Thursday, June 11, 2009

Army Releases May Suicide Data

The Army released suicide data for the month of May today, reporting one confirmed suicide and 16 potential suicides among active duty soldiers.

In the April report, the Army reported seven active duty potential suicides. Since that time an additional suicide was reported, for a total of eight April potential suicides, three of which have been confirmed and five remain under investigation. There have been 82 reported active duty suicides in the Army during calendar year 2009. Of these, 45 have been confirmed as suicides, and 37 are pending final determination of manner death. For the same period in 2008, there were 51 suicides among active duty soldiers.

During May 2009, among reserve component soldiers who are not on active duty, there was one confirmed suicide and seven potential suicides; to date in 2009, among that same group, there have been 16 confirmed suicides, and 21 potential suicides are currently under investigation. For the same period in 2008, there were 23 suicides among reserve soldiers who were not on active duty.

In January, the Army implemented an Army-wide effort to combat the rise of suicide in its ranks. The Army mandated a suicide prevention stand-down that involved all 1.1 million soldiers; established a Suicide Prevention Task Force; has made dozens of improvements to Army policies, procedures and resources; and recruited additional psychological and behavioral health counselors.

"We have got to do better," said Army Vice Chief of Staff Gen. Peter W. Chiarelli, "It's clear we have not found full solutions to this yet. But we are trying every remedy and seeking help from outside agencies that are experts in suicide prevention. There isn't a reasonable suicide prevention tool out there the Army won't potentially employ."

The Army's Suicide Prevention Task Force is focused on rapid improvements across the spectrum of health promotion, risk reduction and suicide prevention to ensure the Army's programs in these areas are coordinated, fully-resourced, and effective.

"As hard as this problem truly is, in some ways it is also very basic, because it requires caring for soldiers, and that's something we already know how to do," said Brig. Gen. Colleen McGuire, director, Army Suicide Prevention Task Force. "We must simultaneously get back to basics and optimize current programs to set conditions for future programs to tackle this problem."

The Army has identified additional crisis intervention resources available to the Army community. Soldiers and families in need of crisis assistance are strongly encouraged to contact Military OneSource or the Defense Center of Excellence for Psychological Health and Traumatic Brain Injury Outreach Center (DCoE). Trained consultants are available from both organizations 24 hours a day, 7 days a week, 365 days a year.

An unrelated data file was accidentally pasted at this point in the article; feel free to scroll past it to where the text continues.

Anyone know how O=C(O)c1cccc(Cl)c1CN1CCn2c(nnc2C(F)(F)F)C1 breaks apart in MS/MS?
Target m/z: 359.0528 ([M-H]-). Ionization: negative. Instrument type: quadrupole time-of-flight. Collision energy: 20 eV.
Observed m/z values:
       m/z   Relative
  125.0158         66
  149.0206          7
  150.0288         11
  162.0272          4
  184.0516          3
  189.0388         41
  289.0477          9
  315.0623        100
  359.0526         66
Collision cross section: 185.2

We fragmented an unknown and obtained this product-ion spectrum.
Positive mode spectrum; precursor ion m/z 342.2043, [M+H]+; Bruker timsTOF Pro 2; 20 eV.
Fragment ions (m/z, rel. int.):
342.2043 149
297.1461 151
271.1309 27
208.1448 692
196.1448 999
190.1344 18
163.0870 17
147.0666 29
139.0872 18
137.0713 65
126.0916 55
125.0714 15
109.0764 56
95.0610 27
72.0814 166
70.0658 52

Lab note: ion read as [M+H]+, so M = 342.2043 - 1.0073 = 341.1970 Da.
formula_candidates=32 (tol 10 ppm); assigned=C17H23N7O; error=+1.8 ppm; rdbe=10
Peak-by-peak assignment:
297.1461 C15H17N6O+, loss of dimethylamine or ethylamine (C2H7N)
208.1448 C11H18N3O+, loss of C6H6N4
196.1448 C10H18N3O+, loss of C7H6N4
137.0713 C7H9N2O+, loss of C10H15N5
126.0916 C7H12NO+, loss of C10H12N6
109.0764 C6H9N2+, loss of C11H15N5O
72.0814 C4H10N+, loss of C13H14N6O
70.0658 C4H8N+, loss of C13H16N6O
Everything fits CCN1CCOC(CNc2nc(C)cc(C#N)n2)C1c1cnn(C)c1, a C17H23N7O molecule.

The Military OneSource toll-free number for those residing in the continental United States is 1-800-342-9647, the Military One Source Web site can be found at Overseas personnel should refer to the Military OneSource Web site for dialing instructions for their specific location.

The DCoE Outreach Center can be contacted at 1-866-966-1020, or at

The Army's most current suicide prevention information is located at


Anonymous said...

I don't believe a word of this suicide mumbo jumbo. I think these guys are getting killed by the insurgency and the army is covering up by saying they are suicides. Why would all these soldiers commit suicide. More americans are killing themselves than suicide bombers! And hell at least suicide bombers are gettin some confirmed kills! Maybe now that we all agree 9/11 was an inside job all those guilt ridden american troops are gonna off themselves! good riddens then if thats how they feel. said...

Everyone wonders why the suicide rate is so high among soldiers. I am not a doctor and I don’t know a lot of things but this is my opinion. People contemplating suicide often feel pressures and problems can only be dealt with by making the ultimate sacrifice. Our world in the United States is completely developed around problem reduction. Nice homes, indoor plumbing, toilets, beds, television, church, magazines, sports, friends, family, hobbies, movies, nice restaurants, and nightclubs all give us a way to deal with problems here in the “states”. However give a young person a gun and take away the friends and family for 15 months and replace them with potential combatants and thoughts of suicide might be understood. Every night all of us come home from work enjoy a cold beer, dinner, TV and unwind from the day. The young volunteer soldier doesn’t get to do that every night.
Now the military does try to take care of the soldiers the best way they can. There are all sorts of support from the Army and they try their best. But lets change one public policy that can make a difference. Let the US military soldiers have a drink.
The countries of Iraq and Afghanistan do not have the same lifestyle as we do in the “states”. After a hard day’s work on the base in the middle east I have seen the locals leaving with their lunch sacks and sandals and my first thought was, “aaaagh it’s Miller Time”. But no that’s wrong there is no “Miller Time” in the Middle East. Now the US military base is considered sovereign and even though we are unwilling visitors invited into a war we did not ask for we will never win the hearts and minds of the people without acting as ourselves. Let the soldiers have a drink on base AND if you want to support the soldiers stop giving out DUI’s on base and let them sleep it off in the “tank” if they need too. The base should always be a safe place for the soldier. You will NOT have a shortage of volunteers to fight these wars if the policy on drinking is changed and the suicide rate will drop dramatically.